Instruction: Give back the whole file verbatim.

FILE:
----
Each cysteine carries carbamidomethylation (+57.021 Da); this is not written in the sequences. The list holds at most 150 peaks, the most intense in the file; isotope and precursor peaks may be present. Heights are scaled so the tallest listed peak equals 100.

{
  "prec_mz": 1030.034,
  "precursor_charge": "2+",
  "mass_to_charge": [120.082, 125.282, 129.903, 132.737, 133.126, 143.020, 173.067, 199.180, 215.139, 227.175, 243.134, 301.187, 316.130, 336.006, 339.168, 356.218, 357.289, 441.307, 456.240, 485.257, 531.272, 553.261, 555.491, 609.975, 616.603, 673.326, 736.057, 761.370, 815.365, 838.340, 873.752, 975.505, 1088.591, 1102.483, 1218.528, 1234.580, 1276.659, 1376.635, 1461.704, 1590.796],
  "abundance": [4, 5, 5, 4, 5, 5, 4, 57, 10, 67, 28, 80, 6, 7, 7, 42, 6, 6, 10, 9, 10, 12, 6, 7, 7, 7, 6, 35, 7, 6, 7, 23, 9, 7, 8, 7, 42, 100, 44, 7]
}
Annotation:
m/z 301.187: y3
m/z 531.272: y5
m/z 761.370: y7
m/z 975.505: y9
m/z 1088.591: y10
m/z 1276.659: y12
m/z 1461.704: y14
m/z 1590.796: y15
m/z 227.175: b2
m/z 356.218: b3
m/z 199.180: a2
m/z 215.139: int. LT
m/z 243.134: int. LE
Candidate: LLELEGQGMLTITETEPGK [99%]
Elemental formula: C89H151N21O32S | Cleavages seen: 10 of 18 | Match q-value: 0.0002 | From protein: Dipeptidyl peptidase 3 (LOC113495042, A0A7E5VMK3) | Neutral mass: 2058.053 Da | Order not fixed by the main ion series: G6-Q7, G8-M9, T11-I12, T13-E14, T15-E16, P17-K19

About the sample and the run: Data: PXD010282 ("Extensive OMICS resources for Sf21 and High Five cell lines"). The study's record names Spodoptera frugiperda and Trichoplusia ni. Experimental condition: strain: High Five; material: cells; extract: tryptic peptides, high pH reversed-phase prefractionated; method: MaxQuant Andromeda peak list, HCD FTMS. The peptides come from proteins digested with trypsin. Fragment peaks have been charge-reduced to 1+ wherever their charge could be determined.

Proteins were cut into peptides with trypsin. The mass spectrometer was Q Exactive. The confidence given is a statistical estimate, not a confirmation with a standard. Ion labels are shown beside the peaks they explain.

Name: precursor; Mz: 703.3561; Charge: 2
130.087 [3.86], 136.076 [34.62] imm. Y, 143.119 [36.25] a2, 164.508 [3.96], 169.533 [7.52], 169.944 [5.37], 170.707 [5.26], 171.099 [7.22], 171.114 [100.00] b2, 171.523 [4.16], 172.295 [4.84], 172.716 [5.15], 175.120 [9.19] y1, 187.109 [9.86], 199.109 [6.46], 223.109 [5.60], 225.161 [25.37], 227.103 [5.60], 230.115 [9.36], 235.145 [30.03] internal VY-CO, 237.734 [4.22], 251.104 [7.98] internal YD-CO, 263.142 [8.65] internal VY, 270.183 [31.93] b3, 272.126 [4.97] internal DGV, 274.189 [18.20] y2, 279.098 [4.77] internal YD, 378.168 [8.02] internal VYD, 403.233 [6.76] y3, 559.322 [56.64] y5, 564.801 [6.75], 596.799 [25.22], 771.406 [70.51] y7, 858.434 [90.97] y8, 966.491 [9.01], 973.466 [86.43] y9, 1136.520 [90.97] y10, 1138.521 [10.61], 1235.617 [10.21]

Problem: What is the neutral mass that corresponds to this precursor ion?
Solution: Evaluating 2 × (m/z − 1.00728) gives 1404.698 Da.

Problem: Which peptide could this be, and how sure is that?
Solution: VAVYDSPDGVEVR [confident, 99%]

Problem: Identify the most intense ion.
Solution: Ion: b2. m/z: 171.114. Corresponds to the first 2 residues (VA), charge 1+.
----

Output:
Each cysteine carries carbamidomethylation (+57.021 Da); this is not written in the sequences. The list holds at most 150 peaks, the most intense in the file; isotope and precursor peaks may be present. Heights are scaled so the tallest listed peak equals 100.

{
  "prec_mz": 1030.034,
  "precursor_charge": "2+",
  "mass_to_charge": [120.082, 125.282, 129.903, 132.737, 133.126, 143.020, 173.067, 199.180, 215.139, 227.175, 243.134, 301.187, 316.130, 336.006, 339.168, 356.218, 357.289, 441.307, 456.240, 485.257, 531.272, 553.261, 555.491, 609.975, 616.603, 673.326, 736.057, 761.370, 815.365, 838.340, 873.752, 975.505, 1088.591, 1102.483, 1218.528, 1234.580, 1276.659, 1376.635, 1461.704, 1590.796],
  "abundance": [4, 5, 5, 4, 5, 5, 4, 57, 10, 67, 28, 80, 6, 7, 7, 42, 6, 6, 10, 9, 10, 12, 6, 7, 7, 7, 6, 35, 7, 6, 7, 23, 9, 7, 8, 7, 42, 100, 44, 7]
}
Annotation:
m/z 301.187: y3
m/z 531.272: y5
m/z 761.370: y7
m/z 975.505: y9
m/z 1088.591: y10
m/z 1276.659: y12
m/z 1461.704: y14
m/z 1590.796: y15
m/z 227.175: b2
m/z 356.218: b3
m/z 199.180: a2
m/z 215.139: int. LT
m/z 243.134: int. LE
Candidate: LLELEGQGMLTITETEPGK [99%]
Elemental formula: C89H151N21O32S | Cleavages seen: 10 of 18 | Match q-value: 0.0002 | From protein: Dipeptidyl peptidase 3 (LOC113495042, A0A7E5VMK3) | Neutral mass: 2058.053 Da | Order not fixed by the main ion series: G6-Q7, G8-M9, T11-I12, T13-E14, T15-E16, P17-K19

About the sample and the run: Data: PXD010282 ("Extensive OMICS resources for Sf21 and High Five cell lines"). The study's record names Spodoptera frugiperda and Trichoplusia ni. Experimental condition: strain: High Five; material: cells; extract: tryptic peptides, high pH reversed-phase prefractionated; method: MaxQuant Andromeda peak list, HCD FTMS. The peptides come from proteins digested with trypsin. Fragment peaks have been charge-reduced to 1+ wherever their charge could be determined.

Proteins were cut into peptides with trypsin. The mass spectrometer was Q Exactive. The confidence given is a statistical estimate, not a confirmation with a standard. Ion labels are shown beside the peaks they explain.

Name: precursor; Mz: 703.3561; Charge: 2
130.087 [3.86], 136.076 [34.62] imm. Y, 143.119 [36.25] a2, 164.508 [3.96], 169.533 [7.52], 169.944 [5.37], 170.707 [5.26], 171.099 [7.22], 171.114 [100.00] b2, 171.523 [4.16], 172.295 [4.84], 172.716 [5.15], 175.120 [9.19] y1, 187.109 [9.86], 199.109 [6.46], 223.109 [5.60], 225.161 [25.37], 227.103 [5.60], 230.115 [9.36], 235.145 [30.03] internal VY-CO, 237.734 [4.22], 251.104 [7.98] internal YD-CO, 263.142 [8.65] internal VY, 270.183 [31.93] b3, 272.126 [4.97] internal DGV, 274.189 [18.20] y2, 279.098 [4.77] internal YD, 378.168 [8.02] internal VYD, 403.233 [6.76] y3, 559.322 [56.64] y5, 564.801 [6.75], 596.799 [25.22], 771.406 [70.51] y7, 858.434 [90.97] y8, 966.491 [9.01], 973.466 [86.43] y9, 1136.520 [90.97] y10, 1138.521 [10.61], 1235.617 [10.21]

Problem: What is the neutral mass that corresponds to this precursor ion?
Solution: Evaluating 2 × (m/z − 1.00728) gives 1404.698 Da.

Problem: Which peptide could this be, and how sure is that?
Solution: VAVYDSPDGVEVR [confident, 99%]

Problem: Identify the most intense ion.
Solution: Ion: b2. m/z: 171.114. Corresponds to the first 2 residues (VA), charge 1+.